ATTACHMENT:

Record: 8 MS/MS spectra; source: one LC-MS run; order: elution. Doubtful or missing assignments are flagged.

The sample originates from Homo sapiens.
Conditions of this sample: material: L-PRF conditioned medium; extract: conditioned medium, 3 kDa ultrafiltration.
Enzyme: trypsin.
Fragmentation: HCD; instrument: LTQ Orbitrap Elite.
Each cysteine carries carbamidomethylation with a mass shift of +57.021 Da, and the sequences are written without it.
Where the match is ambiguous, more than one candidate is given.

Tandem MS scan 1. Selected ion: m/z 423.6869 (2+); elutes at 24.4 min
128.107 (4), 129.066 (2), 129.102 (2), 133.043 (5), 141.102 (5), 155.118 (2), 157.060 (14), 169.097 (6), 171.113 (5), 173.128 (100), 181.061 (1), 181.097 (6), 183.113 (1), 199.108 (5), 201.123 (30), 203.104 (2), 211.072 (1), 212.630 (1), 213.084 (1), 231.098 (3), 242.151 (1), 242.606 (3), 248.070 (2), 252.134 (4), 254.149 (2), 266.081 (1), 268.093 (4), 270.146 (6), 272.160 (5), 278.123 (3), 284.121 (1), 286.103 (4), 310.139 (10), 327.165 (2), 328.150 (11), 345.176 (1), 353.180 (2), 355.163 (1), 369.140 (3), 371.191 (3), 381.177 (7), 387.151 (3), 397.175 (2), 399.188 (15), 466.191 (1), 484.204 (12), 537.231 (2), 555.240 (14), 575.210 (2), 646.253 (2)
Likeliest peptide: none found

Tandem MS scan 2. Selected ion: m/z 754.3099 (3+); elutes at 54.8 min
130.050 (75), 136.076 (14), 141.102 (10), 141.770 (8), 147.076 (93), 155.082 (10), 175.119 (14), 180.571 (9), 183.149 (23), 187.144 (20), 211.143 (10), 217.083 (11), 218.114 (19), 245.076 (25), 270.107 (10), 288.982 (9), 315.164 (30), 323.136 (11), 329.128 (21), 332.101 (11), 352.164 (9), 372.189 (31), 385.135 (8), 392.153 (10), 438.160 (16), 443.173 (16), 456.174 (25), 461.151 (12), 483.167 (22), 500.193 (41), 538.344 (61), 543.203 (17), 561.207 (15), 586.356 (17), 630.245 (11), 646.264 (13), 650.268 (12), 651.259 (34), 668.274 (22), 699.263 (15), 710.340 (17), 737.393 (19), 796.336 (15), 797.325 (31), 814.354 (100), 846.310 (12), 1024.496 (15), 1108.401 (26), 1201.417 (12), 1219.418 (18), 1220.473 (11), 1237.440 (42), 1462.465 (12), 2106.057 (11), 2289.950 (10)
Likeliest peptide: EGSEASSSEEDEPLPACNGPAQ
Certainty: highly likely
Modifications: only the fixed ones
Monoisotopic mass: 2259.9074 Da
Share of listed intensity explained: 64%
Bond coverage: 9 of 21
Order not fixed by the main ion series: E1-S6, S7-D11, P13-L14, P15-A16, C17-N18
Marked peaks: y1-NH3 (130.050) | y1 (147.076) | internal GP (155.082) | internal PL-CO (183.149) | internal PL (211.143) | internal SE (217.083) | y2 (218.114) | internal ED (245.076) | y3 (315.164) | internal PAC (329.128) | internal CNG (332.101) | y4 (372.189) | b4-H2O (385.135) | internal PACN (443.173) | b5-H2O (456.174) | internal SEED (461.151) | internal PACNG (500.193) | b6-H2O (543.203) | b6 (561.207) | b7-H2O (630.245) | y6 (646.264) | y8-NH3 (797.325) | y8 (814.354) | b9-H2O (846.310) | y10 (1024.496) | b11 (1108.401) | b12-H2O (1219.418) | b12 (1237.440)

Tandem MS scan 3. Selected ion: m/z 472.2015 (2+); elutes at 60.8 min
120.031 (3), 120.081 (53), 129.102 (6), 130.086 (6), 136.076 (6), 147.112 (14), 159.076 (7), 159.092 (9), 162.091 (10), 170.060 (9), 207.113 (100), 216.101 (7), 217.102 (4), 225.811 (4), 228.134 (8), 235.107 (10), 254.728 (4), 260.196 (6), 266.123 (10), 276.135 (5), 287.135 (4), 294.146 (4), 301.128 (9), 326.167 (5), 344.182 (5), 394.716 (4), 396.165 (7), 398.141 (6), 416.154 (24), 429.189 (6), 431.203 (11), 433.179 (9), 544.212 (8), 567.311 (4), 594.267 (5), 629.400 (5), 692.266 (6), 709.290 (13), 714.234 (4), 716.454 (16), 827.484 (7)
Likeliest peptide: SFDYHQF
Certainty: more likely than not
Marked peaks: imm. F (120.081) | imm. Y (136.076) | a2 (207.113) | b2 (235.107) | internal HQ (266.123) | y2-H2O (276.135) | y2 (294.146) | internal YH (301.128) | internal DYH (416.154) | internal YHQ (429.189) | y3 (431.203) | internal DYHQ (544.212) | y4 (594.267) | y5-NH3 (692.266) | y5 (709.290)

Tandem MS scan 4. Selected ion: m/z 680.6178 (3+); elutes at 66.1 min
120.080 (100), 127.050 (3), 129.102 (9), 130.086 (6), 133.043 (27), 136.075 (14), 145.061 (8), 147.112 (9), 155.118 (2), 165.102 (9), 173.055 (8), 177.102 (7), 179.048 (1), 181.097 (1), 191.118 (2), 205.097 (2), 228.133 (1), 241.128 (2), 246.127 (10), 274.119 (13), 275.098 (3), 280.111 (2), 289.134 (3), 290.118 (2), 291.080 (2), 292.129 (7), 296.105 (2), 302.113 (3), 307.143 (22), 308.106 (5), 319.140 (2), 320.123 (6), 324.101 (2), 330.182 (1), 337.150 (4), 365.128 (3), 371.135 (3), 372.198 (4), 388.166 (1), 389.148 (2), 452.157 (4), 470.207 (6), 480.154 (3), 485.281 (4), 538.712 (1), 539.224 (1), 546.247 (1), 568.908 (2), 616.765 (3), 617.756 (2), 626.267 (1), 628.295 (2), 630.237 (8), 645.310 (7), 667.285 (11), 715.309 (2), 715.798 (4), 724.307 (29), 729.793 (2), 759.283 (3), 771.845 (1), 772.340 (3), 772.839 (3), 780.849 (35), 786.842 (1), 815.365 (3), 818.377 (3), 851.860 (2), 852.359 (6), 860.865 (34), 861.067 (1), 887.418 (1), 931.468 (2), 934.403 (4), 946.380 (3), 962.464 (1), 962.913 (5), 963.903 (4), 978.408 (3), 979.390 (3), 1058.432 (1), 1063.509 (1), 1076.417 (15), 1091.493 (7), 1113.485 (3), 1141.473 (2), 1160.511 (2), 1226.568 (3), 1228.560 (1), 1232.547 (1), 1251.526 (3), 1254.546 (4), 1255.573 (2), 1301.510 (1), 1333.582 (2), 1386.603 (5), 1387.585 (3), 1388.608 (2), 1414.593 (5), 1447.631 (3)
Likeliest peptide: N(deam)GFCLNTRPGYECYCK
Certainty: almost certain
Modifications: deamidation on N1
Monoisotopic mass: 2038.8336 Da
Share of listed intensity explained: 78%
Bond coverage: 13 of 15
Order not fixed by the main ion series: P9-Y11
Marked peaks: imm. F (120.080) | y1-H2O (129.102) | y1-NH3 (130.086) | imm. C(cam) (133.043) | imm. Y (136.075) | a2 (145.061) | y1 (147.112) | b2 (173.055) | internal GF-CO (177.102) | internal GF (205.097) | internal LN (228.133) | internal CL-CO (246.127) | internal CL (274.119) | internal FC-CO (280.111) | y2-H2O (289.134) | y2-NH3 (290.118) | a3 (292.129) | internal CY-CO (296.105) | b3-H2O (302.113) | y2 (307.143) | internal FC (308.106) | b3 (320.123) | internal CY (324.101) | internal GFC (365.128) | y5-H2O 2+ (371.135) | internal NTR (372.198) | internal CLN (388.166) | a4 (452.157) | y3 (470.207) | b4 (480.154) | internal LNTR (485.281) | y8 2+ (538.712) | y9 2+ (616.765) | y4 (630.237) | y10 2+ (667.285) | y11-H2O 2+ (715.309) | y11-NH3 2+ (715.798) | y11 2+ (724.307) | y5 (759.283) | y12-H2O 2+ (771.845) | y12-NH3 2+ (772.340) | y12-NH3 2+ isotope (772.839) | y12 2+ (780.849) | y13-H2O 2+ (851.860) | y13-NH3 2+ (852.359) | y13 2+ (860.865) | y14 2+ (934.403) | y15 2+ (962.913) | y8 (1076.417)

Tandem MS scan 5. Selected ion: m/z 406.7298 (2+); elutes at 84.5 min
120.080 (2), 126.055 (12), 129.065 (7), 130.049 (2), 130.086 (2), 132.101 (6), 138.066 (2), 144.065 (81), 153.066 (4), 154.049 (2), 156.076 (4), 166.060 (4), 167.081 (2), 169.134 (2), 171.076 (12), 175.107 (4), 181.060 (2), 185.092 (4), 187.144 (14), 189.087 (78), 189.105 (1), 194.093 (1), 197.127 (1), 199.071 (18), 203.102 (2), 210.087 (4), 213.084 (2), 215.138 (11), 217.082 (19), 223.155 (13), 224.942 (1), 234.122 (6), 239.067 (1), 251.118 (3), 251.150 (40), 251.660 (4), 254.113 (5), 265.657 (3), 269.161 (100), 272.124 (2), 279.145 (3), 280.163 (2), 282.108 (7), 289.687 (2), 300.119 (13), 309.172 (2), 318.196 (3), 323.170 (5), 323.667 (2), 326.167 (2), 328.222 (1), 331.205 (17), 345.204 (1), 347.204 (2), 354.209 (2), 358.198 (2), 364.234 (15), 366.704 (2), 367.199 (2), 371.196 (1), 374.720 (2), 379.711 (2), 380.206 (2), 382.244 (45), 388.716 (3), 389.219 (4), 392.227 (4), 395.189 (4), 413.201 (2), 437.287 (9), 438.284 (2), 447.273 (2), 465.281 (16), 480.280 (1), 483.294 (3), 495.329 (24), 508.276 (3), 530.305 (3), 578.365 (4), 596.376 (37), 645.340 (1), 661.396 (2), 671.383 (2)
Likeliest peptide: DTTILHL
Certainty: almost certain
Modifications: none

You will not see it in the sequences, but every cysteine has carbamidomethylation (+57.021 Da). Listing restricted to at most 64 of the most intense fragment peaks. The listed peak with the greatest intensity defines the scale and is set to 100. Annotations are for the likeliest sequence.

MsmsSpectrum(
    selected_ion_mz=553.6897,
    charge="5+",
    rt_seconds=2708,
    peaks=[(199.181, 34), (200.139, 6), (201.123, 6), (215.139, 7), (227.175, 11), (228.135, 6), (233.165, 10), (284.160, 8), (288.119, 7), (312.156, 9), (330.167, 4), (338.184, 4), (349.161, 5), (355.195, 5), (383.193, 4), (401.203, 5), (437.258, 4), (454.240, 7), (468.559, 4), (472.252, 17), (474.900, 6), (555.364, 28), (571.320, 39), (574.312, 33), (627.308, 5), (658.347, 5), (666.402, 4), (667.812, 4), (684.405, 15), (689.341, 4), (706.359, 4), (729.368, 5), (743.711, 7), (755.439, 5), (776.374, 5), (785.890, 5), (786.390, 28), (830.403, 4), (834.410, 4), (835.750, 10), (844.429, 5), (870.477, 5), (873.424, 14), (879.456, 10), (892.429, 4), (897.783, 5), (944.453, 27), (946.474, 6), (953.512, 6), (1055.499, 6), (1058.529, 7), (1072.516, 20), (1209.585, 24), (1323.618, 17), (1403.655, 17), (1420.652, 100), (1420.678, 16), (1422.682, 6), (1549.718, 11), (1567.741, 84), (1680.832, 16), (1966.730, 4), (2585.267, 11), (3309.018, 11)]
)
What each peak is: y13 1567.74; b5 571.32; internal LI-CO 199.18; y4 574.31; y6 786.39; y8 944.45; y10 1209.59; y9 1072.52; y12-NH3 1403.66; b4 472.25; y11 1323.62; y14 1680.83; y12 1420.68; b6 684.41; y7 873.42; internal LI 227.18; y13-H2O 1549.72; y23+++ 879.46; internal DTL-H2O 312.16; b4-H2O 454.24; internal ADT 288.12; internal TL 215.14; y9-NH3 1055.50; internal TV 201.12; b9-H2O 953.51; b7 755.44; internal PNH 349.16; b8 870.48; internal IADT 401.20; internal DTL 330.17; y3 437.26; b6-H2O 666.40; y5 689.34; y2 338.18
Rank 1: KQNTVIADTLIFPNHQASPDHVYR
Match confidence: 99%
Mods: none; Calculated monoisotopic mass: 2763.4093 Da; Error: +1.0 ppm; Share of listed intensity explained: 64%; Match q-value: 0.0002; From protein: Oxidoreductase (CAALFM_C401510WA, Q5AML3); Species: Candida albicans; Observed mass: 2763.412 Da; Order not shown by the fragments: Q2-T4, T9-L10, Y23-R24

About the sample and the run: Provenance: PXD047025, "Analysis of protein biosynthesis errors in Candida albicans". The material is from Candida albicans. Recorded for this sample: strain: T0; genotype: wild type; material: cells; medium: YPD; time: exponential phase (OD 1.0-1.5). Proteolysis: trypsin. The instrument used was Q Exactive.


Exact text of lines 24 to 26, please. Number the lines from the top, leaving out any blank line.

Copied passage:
Certainty: more likely than not
Marked peaks: imm. F (120.081) | imm. Y (136.076) | a2 (207.113) | b2 (235.107) | internal HQ (266.123) | y2-H2O (276.135) | y2 (294.146) | internal YH (301.128) | internal DYH (416.154) | internal YHQ (429.189) | y3 (431.203) | internal DYHQ (544.212) | y4 (594.267) | y5-NH3 (692.266) | y5 (709.290)

Tandem MS scan 4. Selected ion: m/z 680.6178 (3+); elutes at 66.1 min